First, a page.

the wheels corrode more quickly and they become porous. IMO, sanding the
wheel rim without applying another protective coating accelerates the
corrosion process. A longer-lasting solution would be to re-clearcoat the
wheel. I have the tire shop apply a generous coating of bead sealer on the
entire inside of the wheel and rim before installing the tire. Washing any
salt accumulation off as soon as possible, and applying clear nail polish to
any nicks and scratches will also slow down corrosion.
"Ray O" <rokigawaATtristarassociatesDOTcom> wrote in message
I fill my tires (not often enough) at gas stations when I can find one
with an air pump. Moisture has never been a concern before since this
is the first time I've become aware of the issue despite asking
mechanics repeatedly why the rims corrode.
So, where should I get my tires filled?
And what should I do about the (moist) air that's already in them?
I fill my tires with my home compressor, and the filter/drier on it is
pretty worthless. When using air tools that use a lot of air, the tool's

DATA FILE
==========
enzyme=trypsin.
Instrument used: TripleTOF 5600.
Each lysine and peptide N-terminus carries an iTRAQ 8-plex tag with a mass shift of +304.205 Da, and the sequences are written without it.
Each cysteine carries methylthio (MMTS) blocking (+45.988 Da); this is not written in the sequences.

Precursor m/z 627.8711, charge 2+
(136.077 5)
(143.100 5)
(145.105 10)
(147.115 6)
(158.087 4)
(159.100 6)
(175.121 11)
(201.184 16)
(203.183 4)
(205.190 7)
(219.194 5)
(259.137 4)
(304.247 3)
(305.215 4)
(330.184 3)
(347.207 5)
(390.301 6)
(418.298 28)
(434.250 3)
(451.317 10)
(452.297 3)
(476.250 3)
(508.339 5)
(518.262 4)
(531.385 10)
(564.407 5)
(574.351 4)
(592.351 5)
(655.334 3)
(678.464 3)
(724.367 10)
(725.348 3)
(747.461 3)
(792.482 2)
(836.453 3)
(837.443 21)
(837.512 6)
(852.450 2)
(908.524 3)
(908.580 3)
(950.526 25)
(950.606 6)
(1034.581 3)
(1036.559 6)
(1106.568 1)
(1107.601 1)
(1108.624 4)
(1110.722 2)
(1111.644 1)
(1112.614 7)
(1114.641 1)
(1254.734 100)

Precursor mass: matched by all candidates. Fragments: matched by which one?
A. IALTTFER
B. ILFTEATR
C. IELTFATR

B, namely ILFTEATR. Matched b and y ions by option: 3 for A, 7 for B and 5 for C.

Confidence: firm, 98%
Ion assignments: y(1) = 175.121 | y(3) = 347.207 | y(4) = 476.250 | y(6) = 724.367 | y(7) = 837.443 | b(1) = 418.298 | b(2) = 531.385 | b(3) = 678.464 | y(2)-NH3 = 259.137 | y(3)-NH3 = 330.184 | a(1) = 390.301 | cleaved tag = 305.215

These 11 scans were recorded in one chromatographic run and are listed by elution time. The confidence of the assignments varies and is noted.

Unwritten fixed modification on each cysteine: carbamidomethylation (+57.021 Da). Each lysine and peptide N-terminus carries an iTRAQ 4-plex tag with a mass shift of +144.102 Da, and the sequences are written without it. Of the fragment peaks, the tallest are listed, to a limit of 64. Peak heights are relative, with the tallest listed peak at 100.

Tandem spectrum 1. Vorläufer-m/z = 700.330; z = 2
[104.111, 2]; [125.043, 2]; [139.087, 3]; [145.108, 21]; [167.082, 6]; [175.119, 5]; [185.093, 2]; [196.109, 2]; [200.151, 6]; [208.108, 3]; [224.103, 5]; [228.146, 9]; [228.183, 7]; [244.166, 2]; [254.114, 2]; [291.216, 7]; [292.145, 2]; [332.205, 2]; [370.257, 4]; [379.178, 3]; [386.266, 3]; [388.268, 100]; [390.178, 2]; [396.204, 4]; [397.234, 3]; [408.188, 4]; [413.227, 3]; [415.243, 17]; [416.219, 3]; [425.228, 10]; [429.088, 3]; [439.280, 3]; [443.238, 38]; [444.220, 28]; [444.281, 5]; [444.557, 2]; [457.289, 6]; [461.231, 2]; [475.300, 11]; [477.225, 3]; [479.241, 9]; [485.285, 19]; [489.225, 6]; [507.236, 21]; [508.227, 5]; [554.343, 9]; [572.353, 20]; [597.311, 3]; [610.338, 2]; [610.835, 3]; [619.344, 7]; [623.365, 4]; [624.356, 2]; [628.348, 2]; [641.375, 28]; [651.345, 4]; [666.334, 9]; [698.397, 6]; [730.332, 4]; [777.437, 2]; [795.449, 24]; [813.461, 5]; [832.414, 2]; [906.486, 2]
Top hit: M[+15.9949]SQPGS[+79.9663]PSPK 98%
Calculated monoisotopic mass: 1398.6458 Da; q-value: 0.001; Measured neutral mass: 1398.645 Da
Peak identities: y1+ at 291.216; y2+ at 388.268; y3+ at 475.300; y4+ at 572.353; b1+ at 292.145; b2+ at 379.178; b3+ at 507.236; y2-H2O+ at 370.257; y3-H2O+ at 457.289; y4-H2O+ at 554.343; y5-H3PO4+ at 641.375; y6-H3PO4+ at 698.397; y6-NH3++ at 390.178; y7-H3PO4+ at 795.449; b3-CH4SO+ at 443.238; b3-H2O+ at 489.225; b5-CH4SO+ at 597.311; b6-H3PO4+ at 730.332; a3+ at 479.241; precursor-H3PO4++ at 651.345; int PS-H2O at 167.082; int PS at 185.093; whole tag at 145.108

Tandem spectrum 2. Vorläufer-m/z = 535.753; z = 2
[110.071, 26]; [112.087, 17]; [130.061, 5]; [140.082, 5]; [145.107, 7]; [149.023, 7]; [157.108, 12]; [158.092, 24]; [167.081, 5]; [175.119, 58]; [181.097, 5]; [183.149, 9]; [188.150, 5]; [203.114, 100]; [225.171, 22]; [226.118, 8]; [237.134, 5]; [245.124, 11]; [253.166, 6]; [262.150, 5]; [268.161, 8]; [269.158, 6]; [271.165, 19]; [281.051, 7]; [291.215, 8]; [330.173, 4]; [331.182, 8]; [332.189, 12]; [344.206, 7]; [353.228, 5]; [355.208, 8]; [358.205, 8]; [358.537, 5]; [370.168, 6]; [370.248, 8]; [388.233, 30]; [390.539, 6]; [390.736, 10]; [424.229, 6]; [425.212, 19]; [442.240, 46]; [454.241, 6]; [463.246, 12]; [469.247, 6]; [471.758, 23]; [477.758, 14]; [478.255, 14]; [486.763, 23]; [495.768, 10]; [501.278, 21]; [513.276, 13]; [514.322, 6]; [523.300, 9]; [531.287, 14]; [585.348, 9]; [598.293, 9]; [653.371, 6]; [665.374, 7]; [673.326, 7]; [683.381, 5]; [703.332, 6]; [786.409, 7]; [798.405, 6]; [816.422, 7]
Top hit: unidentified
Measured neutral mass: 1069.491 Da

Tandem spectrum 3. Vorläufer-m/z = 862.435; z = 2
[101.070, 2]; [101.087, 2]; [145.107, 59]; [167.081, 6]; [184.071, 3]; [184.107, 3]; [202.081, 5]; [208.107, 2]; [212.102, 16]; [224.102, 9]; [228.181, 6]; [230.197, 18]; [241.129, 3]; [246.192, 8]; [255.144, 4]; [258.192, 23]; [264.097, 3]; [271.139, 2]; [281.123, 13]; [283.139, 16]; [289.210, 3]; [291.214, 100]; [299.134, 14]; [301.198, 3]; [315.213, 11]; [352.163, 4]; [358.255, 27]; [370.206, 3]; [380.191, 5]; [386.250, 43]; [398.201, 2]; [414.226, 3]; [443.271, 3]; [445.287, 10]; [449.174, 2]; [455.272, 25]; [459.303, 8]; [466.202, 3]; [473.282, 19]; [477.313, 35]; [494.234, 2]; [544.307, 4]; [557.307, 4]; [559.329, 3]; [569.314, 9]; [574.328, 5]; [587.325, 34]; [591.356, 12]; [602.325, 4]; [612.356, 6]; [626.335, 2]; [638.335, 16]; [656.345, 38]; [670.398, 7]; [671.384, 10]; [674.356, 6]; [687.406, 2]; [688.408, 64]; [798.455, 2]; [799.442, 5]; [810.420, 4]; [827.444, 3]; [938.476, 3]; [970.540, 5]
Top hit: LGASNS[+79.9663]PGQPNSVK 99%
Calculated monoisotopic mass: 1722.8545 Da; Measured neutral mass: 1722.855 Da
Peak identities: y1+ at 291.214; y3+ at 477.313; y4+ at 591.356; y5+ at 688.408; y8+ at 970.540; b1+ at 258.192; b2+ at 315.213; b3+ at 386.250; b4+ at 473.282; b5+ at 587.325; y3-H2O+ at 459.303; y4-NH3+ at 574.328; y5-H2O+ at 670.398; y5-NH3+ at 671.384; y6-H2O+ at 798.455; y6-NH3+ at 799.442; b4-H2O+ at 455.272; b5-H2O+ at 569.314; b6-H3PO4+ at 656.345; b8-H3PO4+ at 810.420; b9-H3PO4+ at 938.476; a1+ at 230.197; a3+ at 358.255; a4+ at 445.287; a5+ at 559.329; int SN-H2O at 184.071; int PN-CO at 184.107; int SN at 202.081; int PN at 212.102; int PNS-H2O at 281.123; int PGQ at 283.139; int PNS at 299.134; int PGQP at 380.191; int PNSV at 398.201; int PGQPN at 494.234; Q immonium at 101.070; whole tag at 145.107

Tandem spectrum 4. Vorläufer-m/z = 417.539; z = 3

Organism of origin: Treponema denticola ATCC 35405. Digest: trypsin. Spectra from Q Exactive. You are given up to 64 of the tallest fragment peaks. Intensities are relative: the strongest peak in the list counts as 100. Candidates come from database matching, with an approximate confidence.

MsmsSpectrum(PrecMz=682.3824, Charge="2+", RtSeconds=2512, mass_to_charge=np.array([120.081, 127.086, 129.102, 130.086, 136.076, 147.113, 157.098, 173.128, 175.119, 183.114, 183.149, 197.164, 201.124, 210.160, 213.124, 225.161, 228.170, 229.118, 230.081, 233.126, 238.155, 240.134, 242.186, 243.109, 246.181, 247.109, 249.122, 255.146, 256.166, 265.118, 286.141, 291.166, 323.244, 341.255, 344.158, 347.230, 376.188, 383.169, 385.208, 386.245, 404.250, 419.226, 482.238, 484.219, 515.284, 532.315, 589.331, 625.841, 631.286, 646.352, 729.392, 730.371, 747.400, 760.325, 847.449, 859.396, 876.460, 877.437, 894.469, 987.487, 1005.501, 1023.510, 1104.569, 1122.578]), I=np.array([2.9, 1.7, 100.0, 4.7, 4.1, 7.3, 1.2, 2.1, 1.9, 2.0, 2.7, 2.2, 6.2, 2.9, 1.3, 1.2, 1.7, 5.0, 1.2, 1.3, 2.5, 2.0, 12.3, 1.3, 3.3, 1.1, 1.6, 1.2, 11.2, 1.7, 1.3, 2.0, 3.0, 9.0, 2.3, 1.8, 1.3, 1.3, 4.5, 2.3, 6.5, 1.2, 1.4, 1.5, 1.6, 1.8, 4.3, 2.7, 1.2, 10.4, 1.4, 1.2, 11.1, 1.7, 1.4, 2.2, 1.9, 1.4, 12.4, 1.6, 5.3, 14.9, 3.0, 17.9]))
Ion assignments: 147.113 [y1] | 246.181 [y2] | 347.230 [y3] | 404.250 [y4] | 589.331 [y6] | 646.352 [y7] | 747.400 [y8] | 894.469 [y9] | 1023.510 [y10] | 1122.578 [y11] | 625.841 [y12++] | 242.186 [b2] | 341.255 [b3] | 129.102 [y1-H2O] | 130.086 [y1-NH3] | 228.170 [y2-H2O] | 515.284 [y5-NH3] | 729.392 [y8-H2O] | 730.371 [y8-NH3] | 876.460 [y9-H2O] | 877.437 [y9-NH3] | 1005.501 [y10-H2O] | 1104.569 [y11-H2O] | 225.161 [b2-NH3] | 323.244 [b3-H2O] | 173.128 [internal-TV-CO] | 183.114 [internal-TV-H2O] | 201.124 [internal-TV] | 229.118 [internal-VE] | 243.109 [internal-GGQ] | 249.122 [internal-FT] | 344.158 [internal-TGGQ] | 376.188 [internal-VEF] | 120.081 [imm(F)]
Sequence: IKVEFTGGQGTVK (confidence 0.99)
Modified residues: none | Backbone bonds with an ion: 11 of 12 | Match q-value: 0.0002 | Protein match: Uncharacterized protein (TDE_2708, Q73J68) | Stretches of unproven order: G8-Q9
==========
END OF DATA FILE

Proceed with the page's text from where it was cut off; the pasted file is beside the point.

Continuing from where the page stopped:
exhaust will be dripping water after a while. A quality drier system will
cost as much or more than a home compressor, so I just make sure to use
plenty of air tool oil in my air tools.
For me personally, it is a lot easier to get a shop to coat the inside of
the wheel with bead sealer and fill my tires at home or a convenient air
source than it is to have to take it to a shop that has nitrogen generators.
The moisture-laden air in my tires theoretically will have greater variances
in tire air pressure than dry air, but those variances are not enough to
cause a problem.
A really bad choice! Helium is the gas with the very smallest molecules --
even smaller than hydrogen, which has 2 atoms per molecule. Helium will
leak out of almost any container faster than any other gas, due to its small
Apart from that factor, it would be ideal (although very expensive) as it is
inert. It's light weight is not a real bonus however, as even the weight of
air in a tire is negligible, compared to the weight of the tire and wheel.